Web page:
Mary Elles’ son was living in a room at the Port Alberni Shelter Society when he learned he was to have a roommate. He didn’t take the news well, and in a fit of temper he broke a gate as he stormed out of the facility. It was his first strike.
He spent some time at the sobering centre on Fifth Avenue—also operated by PASS—but when he urinated in a garbage can and broke a window when he was told to wait his turn, it was his final strike.
It was 2016, and his behaviour, according to his mother, earned him a slot on the shelter society’s banned list.
Elles’ son has been living on the streets of Port Alberni for the past four years, and has been unable to stay in provided housing. He has been in and out of jail, and struggles with mental health and addiction issues.
The Alberni Valley News has chosen not to name Elles’ son; his antics are well known among the people who provide outreach to the city’s homeless.
Elles said losing his spot at the shelter forced her son to start living in the streets. And she is at the end of her rope trying to figure out how to help him.
“My son is so bad, he’s so sick he lost the ability to do any money management,” said Elles, who has power of attorney over his financial decisions. “He’s got what they’re calling anti-social behaviour plus (he is) bi-polar. I asked him once why he doesn’t take his medication and he said ‘because it turns me into a zombie for the day.’”
She said her son doesn’t have the capacity to take responsibility for his actions, yet because he tells officials he doesn’t want them sharing information with her, she is unable to get information on his health or welfare. He is in his late 40s.
Katrina Kiefer, executive director with Canadian Mental Health Association’s Port Alberni branch, said she knows it’s difficult for parents of adult children living in challenging conditions. “We totally understand the frustration of having to advocate for someone—it’s beyond heartbreaking,” said Kiefer.
“There’s no magic wand. It’s not even a system flaw…we can’t force people. Watching someone decline service is heartbreaking.”
Elles said her son doesn’t appear to want help. But she can’t let it go. She has appealed to BC Housing to have his name put on a list for supportive housing, and he apparently agreed to a Vulnerability Assessment (VAT) interview during one of his many stints in jail, so his name is on a list with a valid VAT.
Kiefer said the VAT is a scoring system that helps outreach workers know what a person’s needs are for housing and where an ideal place would be for them. The CMHA has two or three workers who are on the streets looking for people, assessing their needs and asking if they want help. There are a number of professionals in town capable of completing a VAT for candidates, she added.
“Our homeless outreach workers are out there all the time. We ask the questions all the time, if they need something from us. We’re not counsellors. If somebody tells us they don’t want us in their face, we’re respectful.”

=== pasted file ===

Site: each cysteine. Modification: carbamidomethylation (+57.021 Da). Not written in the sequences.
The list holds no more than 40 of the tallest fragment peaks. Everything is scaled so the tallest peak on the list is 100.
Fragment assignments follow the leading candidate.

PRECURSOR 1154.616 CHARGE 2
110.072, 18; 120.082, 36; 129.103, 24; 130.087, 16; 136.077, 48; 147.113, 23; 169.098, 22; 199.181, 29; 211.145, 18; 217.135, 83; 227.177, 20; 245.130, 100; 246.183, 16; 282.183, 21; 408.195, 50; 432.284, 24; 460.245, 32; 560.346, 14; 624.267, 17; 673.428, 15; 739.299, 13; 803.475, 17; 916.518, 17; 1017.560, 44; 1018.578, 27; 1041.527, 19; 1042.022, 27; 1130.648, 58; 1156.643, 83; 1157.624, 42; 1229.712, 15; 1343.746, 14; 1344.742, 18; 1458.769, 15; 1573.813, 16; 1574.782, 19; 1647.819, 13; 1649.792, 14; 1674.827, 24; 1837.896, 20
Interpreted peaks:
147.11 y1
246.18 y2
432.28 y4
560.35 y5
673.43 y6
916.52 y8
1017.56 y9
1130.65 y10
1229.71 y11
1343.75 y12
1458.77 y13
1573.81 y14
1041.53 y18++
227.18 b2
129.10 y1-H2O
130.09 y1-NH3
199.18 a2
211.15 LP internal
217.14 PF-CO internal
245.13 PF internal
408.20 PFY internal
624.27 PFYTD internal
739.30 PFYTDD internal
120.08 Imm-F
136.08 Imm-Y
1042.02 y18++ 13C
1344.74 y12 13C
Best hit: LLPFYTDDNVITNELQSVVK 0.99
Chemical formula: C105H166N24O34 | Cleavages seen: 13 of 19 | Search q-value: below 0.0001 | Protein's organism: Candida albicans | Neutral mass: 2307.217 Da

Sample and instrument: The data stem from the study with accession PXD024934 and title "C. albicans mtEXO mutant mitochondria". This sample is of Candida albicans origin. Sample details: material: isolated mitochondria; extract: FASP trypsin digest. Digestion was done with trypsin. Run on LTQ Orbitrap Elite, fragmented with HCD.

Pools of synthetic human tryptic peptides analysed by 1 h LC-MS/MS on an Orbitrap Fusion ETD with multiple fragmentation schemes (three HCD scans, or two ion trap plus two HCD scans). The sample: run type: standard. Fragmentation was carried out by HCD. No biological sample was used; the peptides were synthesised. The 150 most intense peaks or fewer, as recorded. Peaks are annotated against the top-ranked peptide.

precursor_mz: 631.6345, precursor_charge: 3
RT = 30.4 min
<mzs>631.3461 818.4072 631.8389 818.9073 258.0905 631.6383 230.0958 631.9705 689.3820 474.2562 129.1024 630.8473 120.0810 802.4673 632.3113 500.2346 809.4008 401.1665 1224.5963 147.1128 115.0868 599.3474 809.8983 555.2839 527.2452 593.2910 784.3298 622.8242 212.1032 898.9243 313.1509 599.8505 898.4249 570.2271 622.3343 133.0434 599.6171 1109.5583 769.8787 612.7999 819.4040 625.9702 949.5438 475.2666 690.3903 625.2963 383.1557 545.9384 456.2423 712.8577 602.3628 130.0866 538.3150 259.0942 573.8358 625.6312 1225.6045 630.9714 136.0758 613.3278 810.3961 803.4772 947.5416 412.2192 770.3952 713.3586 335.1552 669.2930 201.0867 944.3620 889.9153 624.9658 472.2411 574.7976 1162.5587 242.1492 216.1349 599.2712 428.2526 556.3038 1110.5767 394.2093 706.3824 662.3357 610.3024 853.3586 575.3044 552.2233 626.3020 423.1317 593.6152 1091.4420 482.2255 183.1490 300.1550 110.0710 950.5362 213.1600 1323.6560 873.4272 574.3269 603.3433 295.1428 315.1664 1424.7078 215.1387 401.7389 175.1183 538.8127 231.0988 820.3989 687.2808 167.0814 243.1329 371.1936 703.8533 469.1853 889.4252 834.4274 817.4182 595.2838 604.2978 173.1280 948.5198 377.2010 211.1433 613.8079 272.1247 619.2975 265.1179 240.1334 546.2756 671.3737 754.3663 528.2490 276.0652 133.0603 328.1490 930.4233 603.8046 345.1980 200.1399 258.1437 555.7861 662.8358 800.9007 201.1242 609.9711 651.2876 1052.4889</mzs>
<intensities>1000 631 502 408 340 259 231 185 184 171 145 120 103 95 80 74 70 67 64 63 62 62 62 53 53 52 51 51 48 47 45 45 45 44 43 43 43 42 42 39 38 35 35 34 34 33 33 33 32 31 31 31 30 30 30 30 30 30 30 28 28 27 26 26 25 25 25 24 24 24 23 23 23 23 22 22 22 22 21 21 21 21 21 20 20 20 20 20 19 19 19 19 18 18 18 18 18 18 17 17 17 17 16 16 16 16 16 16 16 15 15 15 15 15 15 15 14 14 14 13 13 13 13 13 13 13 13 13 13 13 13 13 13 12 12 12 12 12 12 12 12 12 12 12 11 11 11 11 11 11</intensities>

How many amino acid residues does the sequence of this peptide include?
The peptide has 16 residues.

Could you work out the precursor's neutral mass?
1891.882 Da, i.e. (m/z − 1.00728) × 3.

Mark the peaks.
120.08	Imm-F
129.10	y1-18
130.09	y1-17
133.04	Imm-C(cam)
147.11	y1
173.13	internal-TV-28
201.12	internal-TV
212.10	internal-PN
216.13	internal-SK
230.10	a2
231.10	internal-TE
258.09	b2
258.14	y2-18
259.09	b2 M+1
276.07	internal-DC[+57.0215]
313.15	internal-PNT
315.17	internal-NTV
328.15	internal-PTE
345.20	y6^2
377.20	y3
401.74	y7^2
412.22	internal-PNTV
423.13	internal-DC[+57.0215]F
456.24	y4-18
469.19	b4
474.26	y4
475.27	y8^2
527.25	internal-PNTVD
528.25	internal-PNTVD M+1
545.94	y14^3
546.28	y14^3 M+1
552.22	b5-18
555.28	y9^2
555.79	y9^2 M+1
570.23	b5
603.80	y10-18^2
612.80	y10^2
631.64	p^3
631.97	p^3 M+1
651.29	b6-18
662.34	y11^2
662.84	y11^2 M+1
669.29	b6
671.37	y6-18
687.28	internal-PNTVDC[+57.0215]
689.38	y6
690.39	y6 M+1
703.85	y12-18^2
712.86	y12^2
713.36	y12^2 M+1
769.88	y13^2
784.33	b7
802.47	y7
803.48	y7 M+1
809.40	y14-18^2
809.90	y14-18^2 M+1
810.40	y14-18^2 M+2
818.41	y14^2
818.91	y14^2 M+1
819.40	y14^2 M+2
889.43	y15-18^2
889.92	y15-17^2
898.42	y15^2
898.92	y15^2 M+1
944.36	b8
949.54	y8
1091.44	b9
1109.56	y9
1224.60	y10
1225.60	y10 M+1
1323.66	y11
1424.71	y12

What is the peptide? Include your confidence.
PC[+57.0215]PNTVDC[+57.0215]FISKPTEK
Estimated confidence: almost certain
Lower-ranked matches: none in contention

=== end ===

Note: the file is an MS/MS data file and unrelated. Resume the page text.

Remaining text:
She did not speak specifically about Elles’ son—his identity wasn’t given away—but said there are a number of clients who are considered hard to house, and some of them don’t want to stay in housing.
“If we can help keep him alive so he can live long enough to make a different choice…there will be someone there to listen.” And to help, if Elles’ son accepts it.
BC Housing will “attempt to meet an individual where they are and assess the individual’s needs,” a spokesperson with the provincial body said. “This approach aligns with BC Housing’s Homeless Outreach Program…BC Housing follows the Housing First model and if there is the opportunity to place an individual within the BC Housing or partner housing continuum, we will attempt to do so based on available space.”
As of Sept. 30 in Port Alberni there were 82 applicants on the Supportive Housing Registry, and 97 supportive housing units funded by BC Housing. On Vancouver Island, according to a BC Housing spokesperson, there are 2,290 supportive housing applications and 1,818 supportive housing units. Those do not include housing subsidized by other entities outside of BC Housing.
“We have an absolutely clear need for more low barrier housing in our community,” says Mayor Sharie Minions.
Municipal governments have no power to compel a shelter to accept everyone who needs a roof over their head, nor is it the Port Alberni Shelter Society’s obligation to house every single person in the community, she said.
“Our power (as a council) is advocacy and our power is in explaining the needs and reminding BC Housing and other organizations of the need.”
She said she is working behind the scenes to bring the city’s need for low barrier housing to provincial decision-makers. “There are some organizations trying to put applications in to the new federal housing fund that has come forward that has been facilitated through CHMC (Canada Mortgage and Housing Corporation),” she said.
“I’ve been supporting those conversations as well so any interested non-profit organization is aware that funding does exist.
“We’re hoping we will see some new housing built in our community.”
That new housing can’t come soon enough for Elles.
“We’re not supposed to give up hope; I’m not giving up hope on my son,” she said.
“What action do I take? Do I watch this person die on the street or do I ever get help? It’s been four years.”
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